Mandatory Minimum Sentencing Legislation in the 113th Congress [November 5, 2013]   [open pdf - 296KB]

"Defendants convicted of violating any certain federal criminal laws face the prospect of mandatory minimum terms of imprisonment. Bills offered during the 113th Congress would supplement, enhance, or eliminate some of these. In the most all-encompassing, H.R. 1695 (Representative Scott (Va.)) and S. 619 (Senator Paul) would permit federal courts to impose a sentence below an otherwise applicable mandatory minimum when necessary to avoid violating certain statutory directives. […] Several proposals add or enhance the mandatory minimums associated with individual offenses. For instance, H.R. 1468 (Representative Blackburn) would create a separate crime for anyone who, during and in relation to a computer fraud or abuse violation, substantially impaired or attempted to impair the operation of a critical infrastructure computer system or an associated critical infrastructure. H.R. 457 (Representative Issa) would establish mandatory minimum penalties for an alien previously removed from the U.S. for his criminal activities. H.R. 1577 (Representative Poe) and S. 698 (Senator Cornyn) would expand the class of protected public servants; increase the penalties associated with homicides committed against them; establish mandatory minimum terms of imprisonment for killing or assaulting them; and create a new flight-to-avoid-prosecution offense for fugitives accused of such crimes, punishable by a mandatory minimum term of imprisonment."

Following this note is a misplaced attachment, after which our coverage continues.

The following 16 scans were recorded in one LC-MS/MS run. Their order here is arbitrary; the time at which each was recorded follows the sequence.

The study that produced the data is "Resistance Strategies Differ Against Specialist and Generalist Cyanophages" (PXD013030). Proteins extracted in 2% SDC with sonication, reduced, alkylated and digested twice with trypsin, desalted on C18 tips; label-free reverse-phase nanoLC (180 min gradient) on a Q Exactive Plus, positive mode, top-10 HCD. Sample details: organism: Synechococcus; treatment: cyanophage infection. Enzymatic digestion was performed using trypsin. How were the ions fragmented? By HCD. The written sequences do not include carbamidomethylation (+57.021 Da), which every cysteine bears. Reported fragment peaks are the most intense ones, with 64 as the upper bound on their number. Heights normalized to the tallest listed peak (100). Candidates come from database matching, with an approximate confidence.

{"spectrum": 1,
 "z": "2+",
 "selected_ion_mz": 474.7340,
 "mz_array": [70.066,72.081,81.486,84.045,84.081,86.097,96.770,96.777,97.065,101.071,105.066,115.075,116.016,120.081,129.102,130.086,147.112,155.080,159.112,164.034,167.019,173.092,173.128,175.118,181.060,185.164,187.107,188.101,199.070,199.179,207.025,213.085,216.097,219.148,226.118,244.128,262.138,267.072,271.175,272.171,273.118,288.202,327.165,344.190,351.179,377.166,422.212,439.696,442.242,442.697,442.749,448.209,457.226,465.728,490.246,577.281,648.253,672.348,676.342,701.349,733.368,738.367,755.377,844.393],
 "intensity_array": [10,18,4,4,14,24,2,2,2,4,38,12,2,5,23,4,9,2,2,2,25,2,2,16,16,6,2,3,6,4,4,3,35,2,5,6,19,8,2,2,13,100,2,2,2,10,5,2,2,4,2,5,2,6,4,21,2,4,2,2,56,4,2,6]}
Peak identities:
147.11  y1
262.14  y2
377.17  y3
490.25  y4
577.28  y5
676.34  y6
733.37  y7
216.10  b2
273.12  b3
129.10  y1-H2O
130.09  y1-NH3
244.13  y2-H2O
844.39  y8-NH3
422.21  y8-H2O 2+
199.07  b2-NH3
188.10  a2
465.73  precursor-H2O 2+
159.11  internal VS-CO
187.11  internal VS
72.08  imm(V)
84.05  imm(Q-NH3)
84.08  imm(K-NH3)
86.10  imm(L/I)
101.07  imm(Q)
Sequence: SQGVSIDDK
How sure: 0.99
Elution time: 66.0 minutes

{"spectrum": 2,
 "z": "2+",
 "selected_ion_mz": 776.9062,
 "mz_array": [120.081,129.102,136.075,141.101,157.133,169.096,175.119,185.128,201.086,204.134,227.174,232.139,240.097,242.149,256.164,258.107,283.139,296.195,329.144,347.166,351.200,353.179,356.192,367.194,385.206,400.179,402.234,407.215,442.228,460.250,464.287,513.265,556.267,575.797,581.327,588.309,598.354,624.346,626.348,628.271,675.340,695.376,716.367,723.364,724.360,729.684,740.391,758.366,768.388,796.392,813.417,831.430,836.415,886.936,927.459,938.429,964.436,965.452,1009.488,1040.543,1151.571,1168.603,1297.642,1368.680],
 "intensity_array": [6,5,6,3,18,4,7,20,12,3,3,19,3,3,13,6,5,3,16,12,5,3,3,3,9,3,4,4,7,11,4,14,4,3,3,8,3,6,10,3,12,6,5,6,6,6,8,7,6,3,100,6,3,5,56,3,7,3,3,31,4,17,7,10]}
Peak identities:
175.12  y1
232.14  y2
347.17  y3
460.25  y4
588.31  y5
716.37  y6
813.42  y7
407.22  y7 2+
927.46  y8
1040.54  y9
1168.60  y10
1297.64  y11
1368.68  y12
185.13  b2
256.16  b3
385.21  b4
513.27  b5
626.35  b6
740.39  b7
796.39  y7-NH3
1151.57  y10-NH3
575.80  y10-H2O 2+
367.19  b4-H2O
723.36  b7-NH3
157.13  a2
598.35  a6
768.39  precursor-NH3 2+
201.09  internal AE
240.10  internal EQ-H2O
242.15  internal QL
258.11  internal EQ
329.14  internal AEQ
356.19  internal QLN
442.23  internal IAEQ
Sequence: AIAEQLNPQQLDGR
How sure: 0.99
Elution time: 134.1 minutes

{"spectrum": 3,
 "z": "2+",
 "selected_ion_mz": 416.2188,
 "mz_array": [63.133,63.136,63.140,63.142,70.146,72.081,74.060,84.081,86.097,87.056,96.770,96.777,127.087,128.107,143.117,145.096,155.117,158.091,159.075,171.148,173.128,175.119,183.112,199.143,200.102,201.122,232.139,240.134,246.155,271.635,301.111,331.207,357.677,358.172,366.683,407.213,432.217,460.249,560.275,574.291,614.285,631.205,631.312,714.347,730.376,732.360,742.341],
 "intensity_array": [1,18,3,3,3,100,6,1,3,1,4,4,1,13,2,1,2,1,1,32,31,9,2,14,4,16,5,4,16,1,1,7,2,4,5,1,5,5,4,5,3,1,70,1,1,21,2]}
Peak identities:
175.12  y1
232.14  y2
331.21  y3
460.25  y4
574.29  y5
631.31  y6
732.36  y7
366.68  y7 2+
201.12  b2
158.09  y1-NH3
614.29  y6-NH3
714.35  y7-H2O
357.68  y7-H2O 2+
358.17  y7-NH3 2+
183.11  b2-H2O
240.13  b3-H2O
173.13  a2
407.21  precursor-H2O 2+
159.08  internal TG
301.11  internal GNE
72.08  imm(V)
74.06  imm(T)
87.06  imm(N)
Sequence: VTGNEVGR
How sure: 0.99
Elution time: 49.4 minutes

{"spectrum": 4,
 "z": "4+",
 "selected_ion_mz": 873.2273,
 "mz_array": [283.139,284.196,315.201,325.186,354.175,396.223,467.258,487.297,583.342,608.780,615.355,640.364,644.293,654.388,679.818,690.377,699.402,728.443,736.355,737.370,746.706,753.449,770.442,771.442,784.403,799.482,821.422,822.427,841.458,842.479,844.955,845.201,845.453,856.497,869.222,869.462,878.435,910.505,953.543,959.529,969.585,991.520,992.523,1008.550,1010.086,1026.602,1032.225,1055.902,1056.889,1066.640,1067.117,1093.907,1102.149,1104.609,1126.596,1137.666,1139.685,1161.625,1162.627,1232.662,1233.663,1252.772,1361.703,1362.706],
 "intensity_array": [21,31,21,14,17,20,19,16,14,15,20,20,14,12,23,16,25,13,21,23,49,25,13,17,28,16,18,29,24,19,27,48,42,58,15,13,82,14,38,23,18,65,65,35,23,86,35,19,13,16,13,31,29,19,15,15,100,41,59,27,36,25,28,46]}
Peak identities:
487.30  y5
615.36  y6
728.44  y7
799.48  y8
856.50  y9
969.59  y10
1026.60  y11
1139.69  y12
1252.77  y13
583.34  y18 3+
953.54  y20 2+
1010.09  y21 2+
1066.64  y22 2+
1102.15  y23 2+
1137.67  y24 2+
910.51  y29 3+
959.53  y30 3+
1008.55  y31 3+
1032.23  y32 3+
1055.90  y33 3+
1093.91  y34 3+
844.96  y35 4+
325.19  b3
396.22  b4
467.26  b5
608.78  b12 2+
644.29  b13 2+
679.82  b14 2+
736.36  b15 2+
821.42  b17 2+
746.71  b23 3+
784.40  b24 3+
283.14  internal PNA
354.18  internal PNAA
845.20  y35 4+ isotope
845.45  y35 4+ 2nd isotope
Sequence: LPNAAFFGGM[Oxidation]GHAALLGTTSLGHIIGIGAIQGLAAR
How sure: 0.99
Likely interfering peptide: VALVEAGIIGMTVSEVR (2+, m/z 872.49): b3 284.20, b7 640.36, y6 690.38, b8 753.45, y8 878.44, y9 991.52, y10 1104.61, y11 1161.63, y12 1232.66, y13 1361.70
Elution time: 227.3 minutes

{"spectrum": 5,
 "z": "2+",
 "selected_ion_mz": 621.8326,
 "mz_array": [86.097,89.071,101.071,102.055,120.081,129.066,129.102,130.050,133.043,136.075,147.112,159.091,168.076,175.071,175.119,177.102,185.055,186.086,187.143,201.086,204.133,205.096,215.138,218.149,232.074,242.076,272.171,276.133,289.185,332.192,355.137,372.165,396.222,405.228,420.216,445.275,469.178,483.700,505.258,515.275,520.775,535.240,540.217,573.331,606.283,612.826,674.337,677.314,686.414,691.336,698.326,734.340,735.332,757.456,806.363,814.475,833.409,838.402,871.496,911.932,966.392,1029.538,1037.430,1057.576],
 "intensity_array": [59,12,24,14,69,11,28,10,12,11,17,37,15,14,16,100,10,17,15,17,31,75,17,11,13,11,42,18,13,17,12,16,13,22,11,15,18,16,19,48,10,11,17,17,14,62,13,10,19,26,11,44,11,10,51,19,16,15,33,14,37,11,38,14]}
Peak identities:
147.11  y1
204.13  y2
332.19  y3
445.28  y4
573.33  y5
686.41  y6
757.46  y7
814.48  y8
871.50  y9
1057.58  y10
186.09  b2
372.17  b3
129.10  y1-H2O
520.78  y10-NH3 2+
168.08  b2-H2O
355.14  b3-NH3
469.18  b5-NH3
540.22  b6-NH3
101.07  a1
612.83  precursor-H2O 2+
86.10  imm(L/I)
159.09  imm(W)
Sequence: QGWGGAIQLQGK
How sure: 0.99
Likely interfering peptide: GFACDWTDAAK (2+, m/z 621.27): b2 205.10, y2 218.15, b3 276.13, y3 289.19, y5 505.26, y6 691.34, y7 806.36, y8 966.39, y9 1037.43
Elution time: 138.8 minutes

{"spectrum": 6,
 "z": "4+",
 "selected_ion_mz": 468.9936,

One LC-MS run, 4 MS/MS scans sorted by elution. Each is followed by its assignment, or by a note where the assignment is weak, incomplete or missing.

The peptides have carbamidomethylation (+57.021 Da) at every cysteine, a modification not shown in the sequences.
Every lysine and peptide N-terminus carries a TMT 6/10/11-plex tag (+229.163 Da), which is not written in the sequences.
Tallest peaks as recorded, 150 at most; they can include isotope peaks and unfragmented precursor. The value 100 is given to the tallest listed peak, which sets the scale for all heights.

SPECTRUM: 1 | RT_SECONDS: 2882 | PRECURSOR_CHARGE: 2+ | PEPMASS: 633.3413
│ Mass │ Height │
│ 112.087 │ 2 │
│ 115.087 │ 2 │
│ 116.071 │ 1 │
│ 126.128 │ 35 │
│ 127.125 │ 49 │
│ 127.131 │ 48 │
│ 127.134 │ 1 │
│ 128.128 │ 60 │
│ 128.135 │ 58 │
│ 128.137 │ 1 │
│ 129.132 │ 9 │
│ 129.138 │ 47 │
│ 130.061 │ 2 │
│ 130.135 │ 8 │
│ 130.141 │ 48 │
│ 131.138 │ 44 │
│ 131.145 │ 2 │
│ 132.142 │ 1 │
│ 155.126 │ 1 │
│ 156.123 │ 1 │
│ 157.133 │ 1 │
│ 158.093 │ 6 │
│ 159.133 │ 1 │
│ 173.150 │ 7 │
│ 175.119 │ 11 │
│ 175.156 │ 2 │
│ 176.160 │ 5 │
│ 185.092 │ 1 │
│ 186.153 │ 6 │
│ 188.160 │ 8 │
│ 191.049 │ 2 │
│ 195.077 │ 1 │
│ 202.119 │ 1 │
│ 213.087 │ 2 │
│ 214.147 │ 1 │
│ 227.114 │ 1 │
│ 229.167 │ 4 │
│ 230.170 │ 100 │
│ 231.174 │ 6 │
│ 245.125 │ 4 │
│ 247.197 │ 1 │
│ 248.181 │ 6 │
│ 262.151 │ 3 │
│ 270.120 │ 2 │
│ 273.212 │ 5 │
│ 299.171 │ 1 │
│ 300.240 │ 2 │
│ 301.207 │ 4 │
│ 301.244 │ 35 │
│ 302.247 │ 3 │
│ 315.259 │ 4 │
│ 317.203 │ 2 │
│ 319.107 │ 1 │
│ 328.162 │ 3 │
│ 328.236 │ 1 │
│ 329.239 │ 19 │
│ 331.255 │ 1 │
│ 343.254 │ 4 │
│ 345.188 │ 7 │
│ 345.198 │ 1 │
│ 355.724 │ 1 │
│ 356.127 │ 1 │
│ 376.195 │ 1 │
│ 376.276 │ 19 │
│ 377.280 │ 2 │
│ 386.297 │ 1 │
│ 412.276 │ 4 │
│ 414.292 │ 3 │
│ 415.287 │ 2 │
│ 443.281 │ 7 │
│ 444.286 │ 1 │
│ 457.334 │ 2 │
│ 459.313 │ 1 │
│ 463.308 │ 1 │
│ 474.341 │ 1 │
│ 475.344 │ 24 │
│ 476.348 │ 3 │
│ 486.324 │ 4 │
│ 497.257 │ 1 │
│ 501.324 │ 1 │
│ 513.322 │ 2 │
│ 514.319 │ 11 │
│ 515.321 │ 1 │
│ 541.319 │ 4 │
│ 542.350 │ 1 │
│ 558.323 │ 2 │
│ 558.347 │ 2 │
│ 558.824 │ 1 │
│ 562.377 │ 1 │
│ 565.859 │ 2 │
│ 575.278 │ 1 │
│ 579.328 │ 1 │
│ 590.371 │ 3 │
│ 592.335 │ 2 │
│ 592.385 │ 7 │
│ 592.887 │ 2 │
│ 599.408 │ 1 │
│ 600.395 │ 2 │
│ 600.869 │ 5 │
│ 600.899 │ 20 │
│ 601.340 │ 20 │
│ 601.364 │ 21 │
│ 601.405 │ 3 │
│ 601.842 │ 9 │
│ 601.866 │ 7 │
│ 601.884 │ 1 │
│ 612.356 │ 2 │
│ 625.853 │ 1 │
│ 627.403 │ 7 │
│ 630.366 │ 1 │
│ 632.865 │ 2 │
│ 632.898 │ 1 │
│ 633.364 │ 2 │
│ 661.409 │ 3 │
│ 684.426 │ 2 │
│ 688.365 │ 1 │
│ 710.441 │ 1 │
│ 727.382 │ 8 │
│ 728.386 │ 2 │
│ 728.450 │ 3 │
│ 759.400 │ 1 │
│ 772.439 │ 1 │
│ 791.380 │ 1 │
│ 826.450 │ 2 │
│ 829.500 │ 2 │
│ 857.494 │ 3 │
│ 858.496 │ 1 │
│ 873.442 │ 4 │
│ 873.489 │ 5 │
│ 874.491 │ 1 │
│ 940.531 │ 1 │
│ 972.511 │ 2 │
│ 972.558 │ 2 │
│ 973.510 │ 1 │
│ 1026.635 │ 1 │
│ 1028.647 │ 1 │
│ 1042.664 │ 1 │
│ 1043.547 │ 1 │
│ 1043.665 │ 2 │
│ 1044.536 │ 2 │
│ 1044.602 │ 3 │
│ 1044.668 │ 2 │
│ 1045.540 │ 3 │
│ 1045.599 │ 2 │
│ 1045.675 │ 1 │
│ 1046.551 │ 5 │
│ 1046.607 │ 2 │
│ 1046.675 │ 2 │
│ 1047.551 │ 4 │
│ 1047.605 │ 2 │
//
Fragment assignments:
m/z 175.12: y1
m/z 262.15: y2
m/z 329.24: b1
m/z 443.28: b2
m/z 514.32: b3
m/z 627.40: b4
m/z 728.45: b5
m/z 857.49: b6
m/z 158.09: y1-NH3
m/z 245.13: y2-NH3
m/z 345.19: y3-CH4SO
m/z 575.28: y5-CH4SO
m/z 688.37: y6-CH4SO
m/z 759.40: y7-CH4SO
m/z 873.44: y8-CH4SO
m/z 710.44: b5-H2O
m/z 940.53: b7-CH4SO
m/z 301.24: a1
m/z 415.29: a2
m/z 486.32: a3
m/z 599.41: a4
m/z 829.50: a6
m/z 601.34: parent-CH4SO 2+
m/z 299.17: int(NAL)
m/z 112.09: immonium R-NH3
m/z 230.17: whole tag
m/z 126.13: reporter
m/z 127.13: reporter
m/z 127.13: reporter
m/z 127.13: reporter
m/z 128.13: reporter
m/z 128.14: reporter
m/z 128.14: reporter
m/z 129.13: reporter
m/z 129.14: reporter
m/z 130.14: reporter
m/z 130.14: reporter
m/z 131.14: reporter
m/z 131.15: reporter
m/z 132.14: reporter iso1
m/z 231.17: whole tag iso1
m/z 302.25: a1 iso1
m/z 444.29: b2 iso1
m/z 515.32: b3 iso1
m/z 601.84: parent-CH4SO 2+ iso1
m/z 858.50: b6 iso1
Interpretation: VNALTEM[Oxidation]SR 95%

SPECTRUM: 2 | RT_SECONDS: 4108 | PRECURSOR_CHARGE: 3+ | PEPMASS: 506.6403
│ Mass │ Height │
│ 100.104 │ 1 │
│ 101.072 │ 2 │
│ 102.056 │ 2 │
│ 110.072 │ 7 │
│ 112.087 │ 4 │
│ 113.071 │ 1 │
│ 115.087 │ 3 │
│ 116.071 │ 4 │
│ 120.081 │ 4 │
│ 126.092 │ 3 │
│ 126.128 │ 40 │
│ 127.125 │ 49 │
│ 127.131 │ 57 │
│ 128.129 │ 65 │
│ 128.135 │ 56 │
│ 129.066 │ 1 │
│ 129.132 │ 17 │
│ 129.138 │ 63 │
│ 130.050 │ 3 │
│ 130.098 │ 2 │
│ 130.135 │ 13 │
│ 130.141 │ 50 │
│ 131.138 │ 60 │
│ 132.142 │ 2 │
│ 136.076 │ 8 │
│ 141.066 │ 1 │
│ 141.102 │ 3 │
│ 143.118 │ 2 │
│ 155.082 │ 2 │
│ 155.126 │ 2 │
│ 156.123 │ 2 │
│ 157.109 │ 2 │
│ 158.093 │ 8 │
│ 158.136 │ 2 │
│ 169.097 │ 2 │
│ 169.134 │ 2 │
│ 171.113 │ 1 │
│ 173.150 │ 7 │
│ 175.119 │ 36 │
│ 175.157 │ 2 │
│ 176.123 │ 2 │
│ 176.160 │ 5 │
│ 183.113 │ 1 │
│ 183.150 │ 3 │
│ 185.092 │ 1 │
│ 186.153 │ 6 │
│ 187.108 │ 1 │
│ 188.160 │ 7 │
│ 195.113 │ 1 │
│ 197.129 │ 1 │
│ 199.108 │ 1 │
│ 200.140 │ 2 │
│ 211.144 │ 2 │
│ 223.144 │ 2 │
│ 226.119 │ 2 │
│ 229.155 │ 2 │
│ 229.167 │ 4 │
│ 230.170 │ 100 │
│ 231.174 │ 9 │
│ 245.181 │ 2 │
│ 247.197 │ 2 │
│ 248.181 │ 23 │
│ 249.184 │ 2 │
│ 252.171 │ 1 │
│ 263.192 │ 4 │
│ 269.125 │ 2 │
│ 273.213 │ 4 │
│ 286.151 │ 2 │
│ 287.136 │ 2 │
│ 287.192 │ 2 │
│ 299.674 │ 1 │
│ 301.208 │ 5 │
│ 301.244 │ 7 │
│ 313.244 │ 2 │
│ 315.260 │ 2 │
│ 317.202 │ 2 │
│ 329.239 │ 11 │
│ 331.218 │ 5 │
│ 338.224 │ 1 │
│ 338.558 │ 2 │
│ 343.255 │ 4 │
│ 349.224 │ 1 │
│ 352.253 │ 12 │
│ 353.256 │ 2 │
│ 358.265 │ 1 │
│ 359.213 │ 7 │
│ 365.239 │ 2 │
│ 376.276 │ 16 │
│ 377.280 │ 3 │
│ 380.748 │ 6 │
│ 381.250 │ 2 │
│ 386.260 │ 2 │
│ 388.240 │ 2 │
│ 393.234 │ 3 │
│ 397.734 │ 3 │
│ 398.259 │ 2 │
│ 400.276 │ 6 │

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CRS Report for Congress, R43296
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